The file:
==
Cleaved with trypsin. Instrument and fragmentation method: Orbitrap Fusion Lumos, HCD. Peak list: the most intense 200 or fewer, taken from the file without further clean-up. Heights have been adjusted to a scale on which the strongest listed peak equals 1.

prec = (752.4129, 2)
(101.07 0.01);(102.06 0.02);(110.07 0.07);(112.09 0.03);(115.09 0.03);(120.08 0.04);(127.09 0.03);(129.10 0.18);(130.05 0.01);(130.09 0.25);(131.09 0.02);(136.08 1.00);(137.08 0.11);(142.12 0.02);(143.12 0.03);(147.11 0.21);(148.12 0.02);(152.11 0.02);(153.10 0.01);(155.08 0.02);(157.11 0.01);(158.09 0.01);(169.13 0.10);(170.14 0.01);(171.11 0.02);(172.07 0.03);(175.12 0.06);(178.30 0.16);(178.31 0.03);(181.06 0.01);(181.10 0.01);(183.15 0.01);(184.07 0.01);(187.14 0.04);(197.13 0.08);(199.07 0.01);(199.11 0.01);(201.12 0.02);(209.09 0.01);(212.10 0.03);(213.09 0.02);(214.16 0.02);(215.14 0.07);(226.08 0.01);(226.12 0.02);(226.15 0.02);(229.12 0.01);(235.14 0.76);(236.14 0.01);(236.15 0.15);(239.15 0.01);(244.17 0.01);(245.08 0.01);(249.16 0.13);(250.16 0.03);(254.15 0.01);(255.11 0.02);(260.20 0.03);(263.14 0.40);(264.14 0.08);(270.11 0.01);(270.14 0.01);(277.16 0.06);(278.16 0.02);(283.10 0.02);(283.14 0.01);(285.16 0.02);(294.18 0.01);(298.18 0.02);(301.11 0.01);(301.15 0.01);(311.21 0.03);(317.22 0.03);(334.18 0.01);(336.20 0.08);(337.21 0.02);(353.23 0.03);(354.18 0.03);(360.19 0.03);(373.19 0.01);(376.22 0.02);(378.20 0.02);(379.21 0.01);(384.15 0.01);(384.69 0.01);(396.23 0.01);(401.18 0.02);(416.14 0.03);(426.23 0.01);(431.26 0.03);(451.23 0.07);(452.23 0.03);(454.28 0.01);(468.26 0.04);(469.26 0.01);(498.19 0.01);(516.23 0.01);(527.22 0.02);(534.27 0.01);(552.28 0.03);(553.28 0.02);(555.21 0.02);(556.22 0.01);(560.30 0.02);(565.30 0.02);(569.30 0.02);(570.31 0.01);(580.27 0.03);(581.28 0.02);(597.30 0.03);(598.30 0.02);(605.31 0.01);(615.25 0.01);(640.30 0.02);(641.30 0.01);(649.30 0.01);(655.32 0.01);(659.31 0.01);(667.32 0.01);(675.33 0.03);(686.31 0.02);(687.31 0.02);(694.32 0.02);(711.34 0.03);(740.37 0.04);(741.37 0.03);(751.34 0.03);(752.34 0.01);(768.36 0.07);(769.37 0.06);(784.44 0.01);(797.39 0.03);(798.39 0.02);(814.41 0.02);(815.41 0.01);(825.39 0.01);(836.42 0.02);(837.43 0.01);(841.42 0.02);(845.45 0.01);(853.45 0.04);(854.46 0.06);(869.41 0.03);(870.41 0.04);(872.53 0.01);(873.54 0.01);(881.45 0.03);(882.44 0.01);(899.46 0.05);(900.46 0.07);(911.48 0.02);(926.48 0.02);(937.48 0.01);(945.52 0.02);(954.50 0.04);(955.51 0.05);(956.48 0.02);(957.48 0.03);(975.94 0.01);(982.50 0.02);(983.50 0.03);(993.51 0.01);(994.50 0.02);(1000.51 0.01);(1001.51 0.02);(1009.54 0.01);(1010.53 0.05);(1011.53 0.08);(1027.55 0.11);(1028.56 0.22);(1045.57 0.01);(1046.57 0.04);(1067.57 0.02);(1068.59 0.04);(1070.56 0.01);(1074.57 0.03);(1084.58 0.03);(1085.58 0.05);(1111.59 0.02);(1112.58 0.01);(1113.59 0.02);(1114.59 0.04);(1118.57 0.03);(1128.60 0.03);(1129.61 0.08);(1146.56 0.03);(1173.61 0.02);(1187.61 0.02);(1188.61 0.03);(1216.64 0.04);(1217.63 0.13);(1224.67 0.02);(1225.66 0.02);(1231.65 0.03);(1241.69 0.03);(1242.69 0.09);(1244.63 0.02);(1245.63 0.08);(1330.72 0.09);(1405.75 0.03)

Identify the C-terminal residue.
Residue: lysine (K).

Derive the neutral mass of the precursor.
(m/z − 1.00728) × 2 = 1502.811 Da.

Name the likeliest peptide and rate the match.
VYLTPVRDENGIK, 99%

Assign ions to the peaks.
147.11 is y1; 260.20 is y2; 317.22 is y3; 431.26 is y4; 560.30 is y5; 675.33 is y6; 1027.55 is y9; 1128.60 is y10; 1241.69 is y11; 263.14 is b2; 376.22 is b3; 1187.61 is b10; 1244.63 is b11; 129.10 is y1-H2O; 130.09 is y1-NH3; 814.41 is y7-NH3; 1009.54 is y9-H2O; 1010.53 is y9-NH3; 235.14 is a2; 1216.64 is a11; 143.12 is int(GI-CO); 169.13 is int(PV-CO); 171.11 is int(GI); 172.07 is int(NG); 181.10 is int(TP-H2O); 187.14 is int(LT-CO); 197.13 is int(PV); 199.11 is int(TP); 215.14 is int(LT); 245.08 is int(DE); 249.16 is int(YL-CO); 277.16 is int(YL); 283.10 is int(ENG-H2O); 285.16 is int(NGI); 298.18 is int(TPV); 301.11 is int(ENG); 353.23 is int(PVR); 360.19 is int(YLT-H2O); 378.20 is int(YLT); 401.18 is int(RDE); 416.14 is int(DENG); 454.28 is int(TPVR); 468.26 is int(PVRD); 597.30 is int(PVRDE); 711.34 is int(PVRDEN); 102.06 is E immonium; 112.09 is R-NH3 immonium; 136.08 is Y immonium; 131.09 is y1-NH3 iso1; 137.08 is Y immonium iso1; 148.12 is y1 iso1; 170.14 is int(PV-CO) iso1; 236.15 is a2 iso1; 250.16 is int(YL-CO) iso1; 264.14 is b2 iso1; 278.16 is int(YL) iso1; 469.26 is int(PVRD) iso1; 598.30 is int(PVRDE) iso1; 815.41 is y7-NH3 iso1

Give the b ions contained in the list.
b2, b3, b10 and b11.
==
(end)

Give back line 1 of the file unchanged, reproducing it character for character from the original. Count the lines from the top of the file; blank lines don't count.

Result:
Cleaved with trypsin. Instrument and fragmentation method: Orbitrap Fusion Lumos, HCD. Peak list: the most intense 200 or fewer, taken from the file without further clean-up. Heights have been adjusted to a scale on which the strongest listed peak equals 1.